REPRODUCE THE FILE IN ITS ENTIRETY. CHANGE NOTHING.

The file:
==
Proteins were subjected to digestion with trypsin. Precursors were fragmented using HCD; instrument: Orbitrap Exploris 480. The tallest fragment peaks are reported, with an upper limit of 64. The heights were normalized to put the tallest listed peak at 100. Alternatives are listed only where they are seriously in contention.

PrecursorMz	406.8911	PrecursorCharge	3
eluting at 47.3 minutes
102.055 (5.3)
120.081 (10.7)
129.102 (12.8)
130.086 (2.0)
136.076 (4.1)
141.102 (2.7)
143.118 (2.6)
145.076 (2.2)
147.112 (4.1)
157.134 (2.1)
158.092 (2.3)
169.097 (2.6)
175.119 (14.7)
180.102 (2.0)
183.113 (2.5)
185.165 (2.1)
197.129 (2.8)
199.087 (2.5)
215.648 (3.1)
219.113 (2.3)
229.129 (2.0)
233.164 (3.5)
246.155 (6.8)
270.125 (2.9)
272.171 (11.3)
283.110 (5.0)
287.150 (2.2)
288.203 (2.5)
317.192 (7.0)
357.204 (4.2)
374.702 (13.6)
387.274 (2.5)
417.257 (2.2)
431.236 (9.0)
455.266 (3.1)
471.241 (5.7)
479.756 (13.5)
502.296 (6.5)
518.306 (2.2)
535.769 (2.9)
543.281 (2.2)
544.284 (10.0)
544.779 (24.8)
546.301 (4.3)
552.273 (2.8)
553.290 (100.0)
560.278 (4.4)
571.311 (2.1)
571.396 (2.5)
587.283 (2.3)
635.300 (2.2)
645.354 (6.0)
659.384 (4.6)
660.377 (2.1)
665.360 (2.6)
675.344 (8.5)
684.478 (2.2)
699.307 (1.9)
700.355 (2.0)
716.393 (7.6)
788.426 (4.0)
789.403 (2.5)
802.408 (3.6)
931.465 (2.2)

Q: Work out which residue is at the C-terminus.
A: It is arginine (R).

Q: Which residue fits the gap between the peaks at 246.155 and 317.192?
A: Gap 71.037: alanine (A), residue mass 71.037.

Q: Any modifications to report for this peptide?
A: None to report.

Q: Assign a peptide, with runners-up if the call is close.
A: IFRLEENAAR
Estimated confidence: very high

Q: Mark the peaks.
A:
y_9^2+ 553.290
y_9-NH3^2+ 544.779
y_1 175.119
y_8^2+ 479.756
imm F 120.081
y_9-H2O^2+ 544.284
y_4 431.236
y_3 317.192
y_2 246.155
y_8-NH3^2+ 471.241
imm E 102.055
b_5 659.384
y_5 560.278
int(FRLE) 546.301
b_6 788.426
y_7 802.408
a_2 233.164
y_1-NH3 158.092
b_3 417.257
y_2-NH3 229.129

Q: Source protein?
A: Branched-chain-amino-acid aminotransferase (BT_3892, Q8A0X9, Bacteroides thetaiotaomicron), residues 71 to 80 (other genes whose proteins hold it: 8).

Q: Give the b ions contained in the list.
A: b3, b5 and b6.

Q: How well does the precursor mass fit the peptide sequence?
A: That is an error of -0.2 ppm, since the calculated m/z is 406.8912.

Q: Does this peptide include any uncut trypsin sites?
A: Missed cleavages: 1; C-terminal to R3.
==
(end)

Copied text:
Proteins were subjected to digestion with trypsin. Precursors were fragmented using HCD; instrument: Orbitrap Exploris 480. The tallest fragment peaks are reported, with an upper limit of 64. The heights were normalized to put the tallest listed peak at 100. Alternatives are listed only where they are seriously in contention.

PrecursorMz	406.8911	PrecursorCharge	3
eluting at 47.3 minutes
102.055 (5.3)
120.081 (10.7)
129.102 (12.8)
130.086 (2.0)
136.076 (4.1)
141.102 (2.7)
143.118 (2.6)
145.076 (2.2)
147.112 (4.1)
157.134 (2.1)
158.092 (2.3)
169.097 (2.6)
175.119 (14.7)
180.102 (2.0)
183.113 (2.5)
185.165 (2.1)
197.129 (2.8)
199.087 (2.5)
215.648 (3.1)
219.113 (2.3)
229.129 (2.0)
233.164 (3.5)
246.155 (6.8)
270.125 (2.9)
272.171 (11.3)
283.110 (5.0)
287.150 (2.2)
288.203 (2.5)
317.192 (7.0)
357.204 (4.2)
374.702 (13.6)
387.274 (2.5)
417.257 (2.2)
431.236 (9.0)
455.266 (3.1)
471.241 (5.7)
479.756 (13.5)
502.296 (6.5)
518.306 (2.2)
535.769 (2.9)
543.281 (2.2)
544.284 (10.0)
544.779 (24.8)
546.301 (4.3)
552.273 (2.8)
553.290 (100.0)
560.278 (4.4)
571.311 (2.1)
571.396 (2.5)
587.283 (2.3)
635.300 (2.2)
645.354 (6.0)
659.384 (4.6)
660.377 (2.1)
665.360 (2.6)
675.344 (8.5)
684.478 (2.2)
699.307 (1.9)
700.355 (2.0)
716.393 (7.6)
788.426 (4.0)
789.403 (2.5)
802.408 (3.6)
931.465 (2.2)

Q: Work out which residue is at the C-terminus.
A: It is arginine (R).

Q: Which residue fits the gap between the peaks at 246.155 and 317.192?
A: Gap 71.037: alanine (A), residue mass 71.037.

Q: Any modifications to report for this peptide?
A: None to report.

Q: Assign a peptide, with runners-up if the call is close.
A: IFRLEENAAR
Estimated confidence: very high

Q: Mark the peaks.
A:
y_9^2+ 553.290
y_9-NH3^2+ 544.779
y_1 175.119
y_8^2+ 479.756
imm F 120.081
y_9-H2O^2+ 544.284
y_4 431.236
y_3 317.192
y_2 246.155
y_8-NH3^2+ 471.241
imm E 102.055
b_5 659.384
y_5 560.278
int(FRLE) 546.301
b_6 788.426
y_7 802.408
a_2 233.164
y_1-NH3 158.092
b_3 417.257
y_2-NH3 229.129

Q: Source protein?
A: Branched-chain-amino-acid aminotransferase (BT_3892, Q8A0X9, Bacteroides thetaiotaomicron), residues 71 to 80 (other genes whose proteins hold it: 8).

Q: Give the b ions contained in the list.
A: b3, b5 and b6.

Q: How well does the precursor mass fit the peptide sequence?
A: That is an error of -0.2 ppm, since the calculated m/z is 406.8912.

Q: Does this peptide include any uncut trypsin sites?
A: Missed cleavages: 1; C-terminal to R3.